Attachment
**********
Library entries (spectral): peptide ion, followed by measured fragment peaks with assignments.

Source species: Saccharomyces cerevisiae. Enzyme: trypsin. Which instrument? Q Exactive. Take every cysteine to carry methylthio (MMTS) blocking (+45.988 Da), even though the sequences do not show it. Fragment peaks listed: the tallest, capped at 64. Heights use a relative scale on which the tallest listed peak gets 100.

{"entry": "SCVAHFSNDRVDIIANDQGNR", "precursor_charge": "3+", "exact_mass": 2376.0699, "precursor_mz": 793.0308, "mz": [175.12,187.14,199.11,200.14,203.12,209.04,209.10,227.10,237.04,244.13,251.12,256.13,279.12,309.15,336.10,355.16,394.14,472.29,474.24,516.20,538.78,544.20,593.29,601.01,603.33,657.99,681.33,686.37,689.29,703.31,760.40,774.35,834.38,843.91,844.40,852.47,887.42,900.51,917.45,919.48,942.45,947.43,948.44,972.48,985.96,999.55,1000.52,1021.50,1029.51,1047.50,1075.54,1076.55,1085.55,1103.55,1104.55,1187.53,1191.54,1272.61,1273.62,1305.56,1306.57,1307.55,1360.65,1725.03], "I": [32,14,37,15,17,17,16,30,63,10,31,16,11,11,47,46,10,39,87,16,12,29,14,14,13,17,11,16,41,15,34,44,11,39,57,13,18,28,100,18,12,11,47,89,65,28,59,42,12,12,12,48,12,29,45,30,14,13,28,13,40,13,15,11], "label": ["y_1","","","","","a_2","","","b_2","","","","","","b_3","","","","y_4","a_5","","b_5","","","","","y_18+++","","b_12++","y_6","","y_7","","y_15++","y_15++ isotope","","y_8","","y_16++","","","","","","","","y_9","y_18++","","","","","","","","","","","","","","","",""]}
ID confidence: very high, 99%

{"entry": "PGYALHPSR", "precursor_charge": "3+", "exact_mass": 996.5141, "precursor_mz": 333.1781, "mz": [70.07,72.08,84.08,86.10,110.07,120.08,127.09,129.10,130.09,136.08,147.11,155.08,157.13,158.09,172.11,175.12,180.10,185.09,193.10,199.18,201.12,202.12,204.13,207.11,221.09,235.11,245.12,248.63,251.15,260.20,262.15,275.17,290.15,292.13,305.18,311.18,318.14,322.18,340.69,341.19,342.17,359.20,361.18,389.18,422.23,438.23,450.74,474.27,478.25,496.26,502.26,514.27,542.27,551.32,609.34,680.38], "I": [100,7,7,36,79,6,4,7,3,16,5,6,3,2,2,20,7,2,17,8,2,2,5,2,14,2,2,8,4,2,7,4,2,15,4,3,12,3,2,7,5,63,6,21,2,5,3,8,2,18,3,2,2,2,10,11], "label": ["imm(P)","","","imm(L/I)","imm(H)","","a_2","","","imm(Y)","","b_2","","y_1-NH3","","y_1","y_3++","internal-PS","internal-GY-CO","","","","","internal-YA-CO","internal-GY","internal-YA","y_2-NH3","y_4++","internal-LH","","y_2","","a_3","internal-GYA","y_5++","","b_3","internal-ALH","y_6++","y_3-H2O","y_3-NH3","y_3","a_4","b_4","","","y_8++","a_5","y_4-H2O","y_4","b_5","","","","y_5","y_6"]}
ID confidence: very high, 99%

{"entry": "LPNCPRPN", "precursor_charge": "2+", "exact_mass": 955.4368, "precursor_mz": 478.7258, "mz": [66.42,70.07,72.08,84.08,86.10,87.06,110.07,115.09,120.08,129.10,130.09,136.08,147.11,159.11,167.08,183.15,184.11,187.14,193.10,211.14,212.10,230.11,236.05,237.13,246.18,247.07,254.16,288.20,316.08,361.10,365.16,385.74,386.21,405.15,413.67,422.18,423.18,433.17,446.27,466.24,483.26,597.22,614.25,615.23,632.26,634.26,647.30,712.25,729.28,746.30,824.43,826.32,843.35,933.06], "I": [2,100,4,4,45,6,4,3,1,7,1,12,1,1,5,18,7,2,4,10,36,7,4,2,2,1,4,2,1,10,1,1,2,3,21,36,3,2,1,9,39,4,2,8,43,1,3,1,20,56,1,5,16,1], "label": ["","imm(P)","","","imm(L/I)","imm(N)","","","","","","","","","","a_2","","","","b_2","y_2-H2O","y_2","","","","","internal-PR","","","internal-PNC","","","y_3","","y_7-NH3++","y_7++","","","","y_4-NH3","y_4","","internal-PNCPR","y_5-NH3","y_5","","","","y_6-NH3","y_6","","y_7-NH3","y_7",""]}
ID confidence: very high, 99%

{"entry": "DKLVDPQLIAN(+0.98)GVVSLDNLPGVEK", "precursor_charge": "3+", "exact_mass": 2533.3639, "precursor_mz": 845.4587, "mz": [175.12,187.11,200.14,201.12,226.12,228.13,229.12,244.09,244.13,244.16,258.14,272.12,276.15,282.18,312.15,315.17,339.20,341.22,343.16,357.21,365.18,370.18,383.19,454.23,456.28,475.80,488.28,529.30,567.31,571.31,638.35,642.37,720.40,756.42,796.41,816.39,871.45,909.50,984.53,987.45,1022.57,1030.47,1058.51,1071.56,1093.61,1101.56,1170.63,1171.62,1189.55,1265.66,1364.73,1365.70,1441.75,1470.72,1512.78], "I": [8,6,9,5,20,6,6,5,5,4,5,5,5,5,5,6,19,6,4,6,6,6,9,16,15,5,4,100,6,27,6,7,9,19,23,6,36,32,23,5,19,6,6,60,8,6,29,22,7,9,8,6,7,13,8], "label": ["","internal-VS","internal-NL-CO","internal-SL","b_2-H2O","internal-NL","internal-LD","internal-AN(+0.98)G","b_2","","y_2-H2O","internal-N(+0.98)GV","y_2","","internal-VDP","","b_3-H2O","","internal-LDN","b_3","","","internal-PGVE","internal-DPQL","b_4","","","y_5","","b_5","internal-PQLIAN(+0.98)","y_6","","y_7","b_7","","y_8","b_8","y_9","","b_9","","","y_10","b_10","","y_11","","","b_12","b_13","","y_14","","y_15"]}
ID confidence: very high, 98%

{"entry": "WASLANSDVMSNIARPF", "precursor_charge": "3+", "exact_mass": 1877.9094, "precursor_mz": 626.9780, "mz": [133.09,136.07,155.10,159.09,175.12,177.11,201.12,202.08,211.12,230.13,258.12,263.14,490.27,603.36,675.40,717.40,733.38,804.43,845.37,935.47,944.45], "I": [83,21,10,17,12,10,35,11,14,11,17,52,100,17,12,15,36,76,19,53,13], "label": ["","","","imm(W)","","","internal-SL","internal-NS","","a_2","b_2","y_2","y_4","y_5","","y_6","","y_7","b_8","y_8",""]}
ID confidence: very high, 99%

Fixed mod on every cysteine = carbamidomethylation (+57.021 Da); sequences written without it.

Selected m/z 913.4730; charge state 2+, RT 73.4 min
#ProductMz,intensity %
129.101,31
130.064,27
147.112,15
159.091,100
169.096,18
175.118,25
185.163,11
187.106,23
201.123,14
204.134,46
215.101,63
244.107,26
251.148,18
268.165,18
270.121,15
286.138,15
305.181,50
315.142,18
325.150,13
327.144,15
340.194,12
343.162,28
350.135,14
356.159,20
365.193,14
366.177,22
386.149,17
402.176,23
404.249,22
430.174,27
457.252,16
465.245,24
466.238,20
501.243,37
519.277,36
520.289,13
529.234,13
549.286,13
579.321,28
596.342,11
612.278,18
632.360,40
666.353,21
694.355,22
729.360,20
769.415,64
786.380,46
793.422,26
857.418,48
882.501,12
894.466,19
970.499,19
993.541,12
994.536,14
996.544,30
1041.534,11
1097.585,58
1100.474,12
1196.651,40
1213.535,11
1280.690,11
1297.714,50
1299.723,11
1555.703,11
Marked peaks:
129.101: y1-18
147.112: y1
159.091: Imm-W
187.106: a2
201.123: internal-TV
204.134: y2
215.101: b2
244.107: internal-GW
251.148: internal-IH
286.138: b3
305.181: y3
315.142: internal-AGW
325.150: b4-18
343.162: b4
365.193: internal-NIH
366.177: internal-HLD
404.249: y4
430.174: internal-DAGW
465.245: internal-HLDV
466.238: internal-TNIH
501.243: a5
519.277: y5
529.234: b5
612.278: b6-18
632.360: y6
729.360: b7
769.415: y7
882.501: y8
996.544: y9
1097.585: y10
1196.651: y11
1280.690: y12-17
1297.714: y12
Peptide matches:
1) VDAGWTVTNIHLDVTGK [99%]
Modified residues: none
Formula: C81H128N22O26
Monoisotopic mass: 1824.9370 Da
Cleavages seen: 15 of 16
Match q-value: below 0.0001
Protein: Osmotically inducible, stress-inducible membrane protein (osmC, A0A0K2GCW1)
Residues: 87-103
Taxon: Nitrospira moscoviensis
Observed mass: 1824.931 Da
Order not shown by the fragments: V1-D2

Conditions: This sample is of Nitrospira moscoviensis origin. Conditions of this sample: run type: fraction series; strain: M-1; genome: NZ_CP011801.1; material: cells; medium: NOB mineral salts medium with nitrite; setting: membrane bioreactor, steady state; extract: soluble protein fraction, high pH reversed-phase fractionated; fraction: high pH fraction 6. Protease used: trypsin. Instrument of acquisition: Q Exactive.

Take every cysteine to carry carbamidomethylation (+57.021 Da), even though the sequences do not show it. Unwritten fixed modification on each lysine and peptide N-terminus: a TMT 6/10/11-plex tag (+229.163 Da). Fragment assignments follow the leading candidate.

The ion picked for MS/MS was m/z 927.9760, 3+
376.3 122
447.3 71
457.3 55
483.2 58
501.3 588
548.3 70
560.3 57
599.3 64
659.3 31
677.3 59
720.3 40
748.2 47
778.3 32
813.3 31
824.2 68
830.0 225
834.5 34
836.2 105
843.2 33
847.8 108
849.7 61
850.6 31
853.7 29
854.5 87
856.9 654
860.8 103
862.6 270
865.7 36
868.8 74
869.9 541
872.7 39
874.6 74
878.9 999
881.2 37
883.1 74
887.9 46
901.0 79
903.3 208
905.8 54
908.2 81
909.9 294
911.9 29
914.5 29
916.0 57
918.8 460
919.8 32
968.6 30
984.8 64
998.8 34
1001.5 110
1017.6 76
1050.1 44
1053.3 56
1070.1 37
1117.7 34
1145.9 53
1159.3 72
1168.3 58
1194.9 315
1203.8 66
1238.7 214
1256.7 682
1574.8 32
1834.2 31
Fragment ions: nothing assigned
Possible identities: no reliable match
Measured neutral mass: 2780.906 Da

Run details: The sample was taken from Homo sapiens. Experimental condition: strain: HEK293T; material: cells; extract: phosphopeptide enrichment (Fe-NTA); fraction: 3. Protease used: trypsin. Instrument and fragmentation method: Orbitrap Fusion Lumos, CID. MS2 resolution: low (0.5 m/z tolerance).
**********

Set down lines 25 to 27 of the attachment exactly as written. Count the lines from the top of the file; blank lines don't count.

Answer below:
204.134,46
215.101,63
244.107,26